Manufacturer's Suggested Retail Price (MSRP), also known as "sticker" price, is a recommended selling price that automakers give a new car that is above the invoice price paid by the dealer. It is a price that does not include any options that can be added to a particular car style. When shown as a range, the prices are starting MSRPs, without options, for multiple styles for that model.
This price range reflects the Kelley Blue Book Suggested Retail value for all trim levels, but not necessarily all available options.
The Kelley Blue Book Suggested Retail value represents the amount an auto dealer might ask for a specific vehicle; the actual sale price will vary. A vehicle's popularity, condition, warranty, color and local market conditions are factors involved in determining a final price. The retail value is not a trade-in or private party value.
The Suggested Retail value assumes that the vehicle has been fully reconditioned and has a clean title history. The Suggested Retail value also allows for advertising, sales commissions, insurance and other costs of doing business as a dealer. Most vehicles offered at this price have passed an inspection, and some may carry a warranty. Vehicle mileage is assumed to be normal or below normal.
Best Bets get average or better mpg, have average or better reliability, good crash-test ratings, and our experts' recommendations.
Expert Reviews 2 of 3
By Jim Mateja
October 30, 1994
Cute. Cuddly. Makes you want to wrap your arms around it and squeeze the little thing while blurting out a few admiring "goo goos" or "gaa gaas" or whatever you say to a newborn. But the 1995 Volkswagen Cabrio isn't as much a bouncing
bundle of whatever as it is a huggable convertible that brings back memories of VW as import king. Rather than enjoy the view from the top of the mountain, VW has been stuck in a ravine for what seems like an eternity. Forget cheap, basic
transportation for the masses and go for expensive machinery for the few performance buffs who still believe VWs are hand-built by elves in some desolate German forest. VW lost sight of its image, lost sight of its customers, lost
sight-period-of where the consumer was headed and what he or she wanted to be headed in. To VW's credit, a car such as the '95 Cabrio is evidence that company officials are aware of the gaffs. Purpose-built transportation. That's all some people
want; that's what VW delivers. Just get in, go, stop if you want to or have to, but most important, flip the top down and enjoy the scenery now that the road construction barriers have been stored away until spring. Cabrio carries on the VW
tradition of open-air motoring since 1955, when the first soft-top Beetle appeared. It was followed by the Karmann Ghia, Rabbit and Cabriolet. The last convertible, the Cabriolet, went out of production after the 1993 model run. It was known for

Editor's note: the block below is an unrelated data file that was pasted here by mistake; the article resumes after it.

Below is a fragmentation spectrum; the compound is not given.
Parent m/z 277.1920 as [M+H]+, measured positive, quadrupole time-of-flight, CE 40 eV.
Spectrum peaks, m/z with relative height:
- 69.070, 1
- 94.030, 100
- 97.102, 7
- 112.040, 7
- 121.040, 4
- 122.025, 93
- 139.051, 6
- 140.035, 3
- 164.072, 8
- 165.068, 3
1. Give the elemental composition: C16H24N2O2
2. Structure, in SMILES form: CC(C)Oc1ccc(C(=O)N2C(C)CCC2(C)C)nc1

having a top that didn't disappear in the rear compartment. It stood at least a foot in the air and was called a picnic basket by some. The 1995 Cabrio is somewhat larger and roomier and, best of all, the top slips farther into its holder and
doesn't stand up to make the car look like an unmade bed. You now have a roll bar standing up between front and rear seats. Aesthetically well done and a confidence builder. Whereas the previous version also was considered cute, you wouldn't have
wanted your teenage son or daughter in one on a regular basis. For 1995 the Cabrio has dual air bags and anti-lock brakes as standard-plus that roll bar. The Cabrio is powered by a 2-liter, 115-h.p., 4-cylinder engine teamed with 5-speed manual.
It's a combo designed for mileage. With the top down you probably will be in fifth gear before the wind starts to mess your hair. One observation-it took voodoo to get the key to slip into the ignition. The two just didn't want to mate and it
meant sitting around jiggling the key back and forth, fore and aft, up and down. The Cabrio starts at $19,975. Standard equipment includes power locks/windows/mirrors; glass rear window with defroster; tinted glass; power steering; 14-inch,
all-season tires; body-colored grille and bumpers; folding rear seat backs; cruise control; vanity mirors; anti-theft alarm; fully independent suspension; AM-FM stereo with eight speakers; d
igital clock; trip odometer; adjustable steering column; dual cupholders; and a layer of coated vinyl on the convertible to protect against abrasion in a carwash. >> 1995 Volkswagen Cabrio Wheelbase: 97.4 inches Length: 160.5 inches Engine:
2-liter, 115-h.p., 4-cylinder Transmission: 5-speed manual; 4-speed automatic optional Fuel economy: 23 m.p.g. city/30 m.p.g. highway; 21/28 automatic Base price: $19,975 Price as tested: $22,490. Add $850 for air, $1,275 for leather seats and $390 for
freight. To doll it up further will cost $495 for a compact disc player, $585 for seven-spoke alloy wheels and $875 for automatic transmission. Pluses: Cute. Top-down fun with protection of roll bar, dual air bags and ABS standard. Special-purpose
vehicle VW was known for but abandoned when Beetle got the heave-ho. Would make a good playmate for Concept
1 '90s remake of the old Bug. Minuses: Tad slow on the uptake but the car isn't designed for optimum performance but rather for all-out fun. Key kept refusing to slip easily into the ignition. >>